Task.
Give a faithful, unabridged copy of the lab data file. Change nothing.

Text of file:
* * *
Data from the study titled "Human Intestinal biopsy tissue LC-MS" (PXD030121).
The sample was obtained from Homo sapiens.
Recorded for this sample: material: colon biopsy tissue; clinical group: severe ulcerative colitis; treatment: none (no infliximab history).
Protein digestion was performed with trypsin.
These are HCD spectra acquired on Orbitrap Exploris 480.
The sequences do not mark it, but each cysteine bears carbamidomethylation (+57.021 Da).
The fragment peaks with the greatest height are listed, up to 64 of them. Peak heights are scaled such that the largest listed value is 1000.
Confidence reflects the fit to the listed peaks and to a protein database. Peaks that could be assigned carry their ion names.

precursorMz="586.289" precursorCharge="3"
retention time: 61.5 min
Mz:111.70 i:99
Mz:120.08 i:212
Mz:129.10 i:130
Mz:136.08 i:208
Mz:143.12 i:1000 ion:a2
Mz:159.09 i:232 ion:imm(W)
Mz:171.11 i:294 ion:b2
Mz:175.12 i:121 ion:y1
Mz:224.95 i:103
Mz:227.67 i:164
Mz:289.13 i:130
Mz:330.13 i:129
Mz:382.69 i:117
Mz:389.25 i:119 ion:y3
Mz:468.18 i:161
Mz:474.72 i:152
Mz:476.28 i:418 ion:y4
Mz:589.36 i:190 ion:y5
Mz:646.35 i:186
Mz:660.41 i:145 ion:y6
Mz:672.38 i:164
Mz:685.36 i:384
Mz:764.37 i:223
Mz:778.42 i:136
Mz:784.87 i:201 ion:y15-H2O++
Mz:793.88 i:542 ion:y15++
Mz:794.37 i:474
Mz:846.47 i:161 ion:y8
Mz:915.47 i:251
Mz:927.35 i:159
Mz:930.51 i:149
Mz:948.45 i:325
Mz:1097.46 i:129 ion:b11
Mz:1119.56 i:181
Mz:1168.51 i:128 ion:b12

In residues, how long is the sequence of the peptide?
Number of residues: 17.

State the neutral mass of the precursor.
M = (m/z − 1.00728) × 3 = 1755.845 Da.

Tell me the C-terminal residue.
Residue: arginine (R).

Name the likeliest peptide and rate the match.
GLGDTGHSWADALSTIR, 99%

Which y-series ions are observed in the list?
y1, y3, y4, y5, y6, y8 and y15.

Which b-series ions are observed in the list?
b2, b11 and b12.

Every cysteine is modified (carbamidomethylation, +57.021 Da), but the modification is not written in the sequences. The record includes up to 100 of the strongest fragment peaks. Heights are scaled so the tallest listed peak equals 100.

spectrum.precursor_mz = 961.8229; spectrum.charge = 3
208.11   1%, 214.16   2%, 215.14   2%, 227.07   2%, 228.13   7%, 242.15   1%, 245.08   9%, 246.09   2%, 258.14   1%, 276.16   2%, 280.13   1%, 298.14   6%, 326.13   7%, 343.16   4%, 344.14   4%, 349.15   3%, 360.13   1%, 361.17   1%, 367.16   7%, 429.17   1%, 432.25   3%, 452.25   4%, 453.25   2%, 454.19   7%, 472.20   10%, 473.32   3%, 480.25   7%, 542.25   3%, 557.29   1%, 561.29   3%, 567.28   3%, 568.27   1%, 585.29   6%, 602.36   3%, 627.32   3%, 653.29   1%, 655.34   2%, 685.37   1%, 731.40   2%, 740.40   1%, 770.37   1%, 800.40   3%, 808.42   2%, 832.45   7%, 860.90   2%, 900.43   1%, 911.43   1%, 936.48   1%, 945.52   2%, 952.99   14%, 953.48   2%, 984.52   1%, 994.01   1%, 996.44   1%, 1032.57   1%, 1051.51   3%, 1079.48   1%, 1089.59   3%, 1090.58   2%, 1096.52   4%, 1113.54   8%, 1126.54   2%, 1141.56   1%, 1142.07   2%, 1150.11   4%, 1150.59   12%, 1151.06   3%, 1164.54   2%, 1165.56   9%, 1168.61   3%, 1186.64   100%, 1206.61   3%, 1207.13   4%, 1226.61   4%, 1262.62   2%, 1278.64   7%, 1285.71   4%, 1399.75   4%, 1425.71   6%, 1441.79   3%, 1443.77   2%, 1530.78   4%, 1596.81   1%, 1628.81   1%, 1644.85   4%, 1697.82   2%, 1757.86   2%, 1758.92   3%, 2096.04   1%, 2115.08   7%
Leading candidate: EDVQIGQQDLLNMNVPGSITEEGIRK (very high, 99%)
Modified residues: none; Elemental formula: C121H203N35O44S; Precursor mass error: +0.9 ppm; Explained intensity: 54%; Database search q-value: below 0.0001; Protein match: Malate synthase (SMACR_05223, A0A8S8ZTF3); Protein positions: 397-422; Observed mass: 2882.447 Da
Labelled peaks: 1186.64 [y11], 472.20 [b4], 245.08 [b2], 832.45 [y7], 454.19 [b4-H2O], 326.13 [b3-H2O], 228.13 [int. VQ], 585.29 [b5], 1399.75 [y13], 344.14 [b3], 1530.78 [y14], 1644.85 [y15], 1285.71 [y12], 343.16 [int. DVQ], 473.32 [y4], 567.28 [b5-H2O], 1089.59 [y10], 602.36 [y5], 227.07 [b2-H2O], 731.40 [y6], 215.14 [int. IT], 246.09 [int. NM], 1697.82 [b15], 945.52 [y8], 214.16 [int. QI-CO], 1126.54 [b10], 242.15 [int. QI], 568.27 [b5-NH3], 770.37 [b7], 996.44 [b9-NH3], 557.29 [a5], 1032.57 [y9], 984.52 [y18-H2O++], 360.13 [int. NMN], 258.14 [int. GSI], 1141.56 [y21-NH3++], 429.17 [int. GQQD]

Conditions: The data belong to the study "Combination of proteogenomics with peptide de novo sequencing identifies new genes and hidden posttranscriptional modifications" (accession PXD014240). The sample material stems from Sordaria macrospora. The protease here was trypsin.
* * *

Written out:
Data from the study titled "Human Intestinal biopsy tissue LC-MS" (PXD030121).
The sample was obtained from Homo sapiens.
Recorded for this sample: material: colon biopsy tissue; clinical group: severe ulcerative colitis; treatment: none (no infliximab history).
Protein digestion was performed with trypsin.
These are HCD spectra acquired on Orbitrap Exploris 480.
The sequences do not mark it, but each cysteine bears carbamidomethylation (+57.021 Da).
The fragment peaks with the greatest height are listed, up to 64 of them. Peak heights are scaled such that the largest listed value is 1000.
Confidence reflects the fit to the listed peaks and to a protein database. Peaks that could be assigned carry their ion names.

precursorMz="586.289" precursorCharge="3"
retention time: 61.5 min
Mz:111.70 i:99
Mz:120.08 i:212
Mz:129.10 i:130
Mz:136.08 i:208
Mz:143.12 i:1000 ion:a2
Mz:159.09 i:232 ion:imm(W)
Mz:171.11 i:294 ion:b2
Mz:175.12 i:121 ion:y1
Mz:224.95 i:103
Mz:227.67 i:164
Mz:289.13 i:130
Mz:330.13 i:129
Mz:382.69 i:117
Mz:389.25 i:119 ion:y3
Mz:468.18 i:161
Mz:474.72 i:152
Mz:476.28 i:418 ion:y4
Mz:589.36 i:190 ion:y5
Mz:646.35 i:186
Mz:660.41 i:145 ion:y6
Mz:672.38 i:164
Mz:685.36 i:384
Mz:764.37 i:223
Mz:778.42 i:136
Mz:784.87 i:201 ion:y15-H2O++
Mz:793.88 i:542 ion:y15++
Mz:794.37 i:474
Mz:846.47 i:161 ion:y8
Mz:915.47 i:251
Mz:927.35 i:159
Mz:930.51 i:149
Mz:948.45 i:325
Mz:1097.46 i:129 ion:b11
Mz:1119.56 i:181
Mz:1168.51 i:128 ion:b12

In residues, how long is the sequence of the peptide?
Number of residues: 17.

State the neutral mass of the precursor.
M = (m/z − 1.00728) × 3 = 1755.845 Da.

Tell me the C-terminal residue.
Residue: arginine (R).

Name the likeliest peptide and rate the match.
GLGDTGHSWADALSTIR, 99%

Which y-series ions are observed in the list?
y1, y3, y4, y5, y6, y8 and y15.

Which b-series ions are observed in the list?
b2, b11 and b12.

Every cysteine is modified (carbamidomethylation, +57.021 Da), but the modification is not written in the sequences. The record includes up to 100 of the strongest fragment peaks. Heights are scaled so the tallest listed peak equals 100.

spectrum.precursor_mz = 961.8229; spectrum.charge = 3
208.11   1%, 214.16   2%, 215.14   2%, 227.07   2%, 228.13   7%, 242.15   1%, 245.08   9%, 246.09   2%, 258.14   1%, 276.16   2%, 280.13   1%, 298.14   6%, 326.13   7%, 343.16   4%, 344.14   4%, 349.15   3%, 360.13   1%, 361.17   1%, 367.16   7%, 429.17   1%, 432.25   3%, 452.25   4%, 453.25   2%, 454.19   7%, 472.20   10%, 473.32   3%, 480.25   7%, 542.25   3%, 557.29   1%, 561.29   3%, 567.28   3%, 568.27   1%, 585.29   6%, 602.36   3%, 627.32   3%, 653.29   1%, 655.34   2%, 685.37   1%, 731.40   2%, 740.40   1%, 770.37   1%, 800.40   3%, 808.42   2%, 832.45   7%, 860.90   2%, 900.43   1%, 911.43   1%, 936.48   1%, 945.52   2%, 952.99   14%, 953.48   2%, 984.52   1%, 994.01   1%, 996.44   1%, 1032.57   1%, 1051.51   3%, 1079.48   1%, 1089.59   3%, 1090.58   2%, 1096.52   4%, 1113.54   8%, 1126.54   2%, 1141.56   1%, 1142.07   2%, 1150.11   4%, 1150.59   12%, 1151.06   3%, 1164.54   2%, 1165.56   9%, 1168.61   3%, 1186.64   100%, 1206.61   3%, 1207.13   4%, 1226.61   4%, 1262.62   2%, 1278.64   7%, 1285.71   4%, 1399.75   4%, 1425.71   6%, 1441.79   3%, 1443.77   2%, 1530.78   4%, 1596.81   1%, 1628.81   1%, 1644.85   4%, 1697.82   2%, 1757.86   2%, 1758.92   3%, 2096.04   1%, 2115.08   7%
Leading candidate: EDVQIGQQDLLNMNVPGSITEEGIRK (very high, 99%)
Modified residues: none; Elemental formula: C121H203N35O44S; Precursor mass error: +0.9 ppm; Explained intensity: 54%; Database search q-value: below 0.0001; Protein match: Malate synthase (SMACR_05223, A0A8S8ZTF3); Protein positions: 397-422; Observed mass: 2882.447 Da
Labelled peaks: 1186.64 [y11], 472.20 [b4], 245.08 [b2], 832.45 [y7], 454.19 [b4-H2O], 326.13 [b3-H2O], 228.13 [int. VQ], 585.29 [b5], 1399.75 [y13], 344.14 [b3], 1530.78 [y14], 1644.85 [y15], 1285.71 [y12], 343.16 [int. DVQ], 473.32 [y4], 567.28 [b5-H2O], 1089.59 [y10], 602.36 [y5], 227.07 [b2-H2O], 731.40 [y6], 215.14 [int. IT], 246.09 [int. NM], 1697.82 [b15], 945.52 [y8], 214.16 [int. QI-CO], 1126.54 [b10], 242.15 [int. QI], 568.27 [b5-NH3], 770.37 [b7], 996.44 [b9-NH3], 557.29 [a5], 1032.57 [y9], 984.52 [y18-H2O++], 360.13 [int. NMN], 258.14 [int. GSI], 1141.56 [y21-NH3++], 429.17 [int. GQQD]

Conditions: The data belong to the study "Combination of proteogenomics with peptide de novo sequencing identifies new genes and hidden posttranscriptional modifications" (accession PXD014240). The sample material stems from Sordaria macrospora. The protease here was trypsin.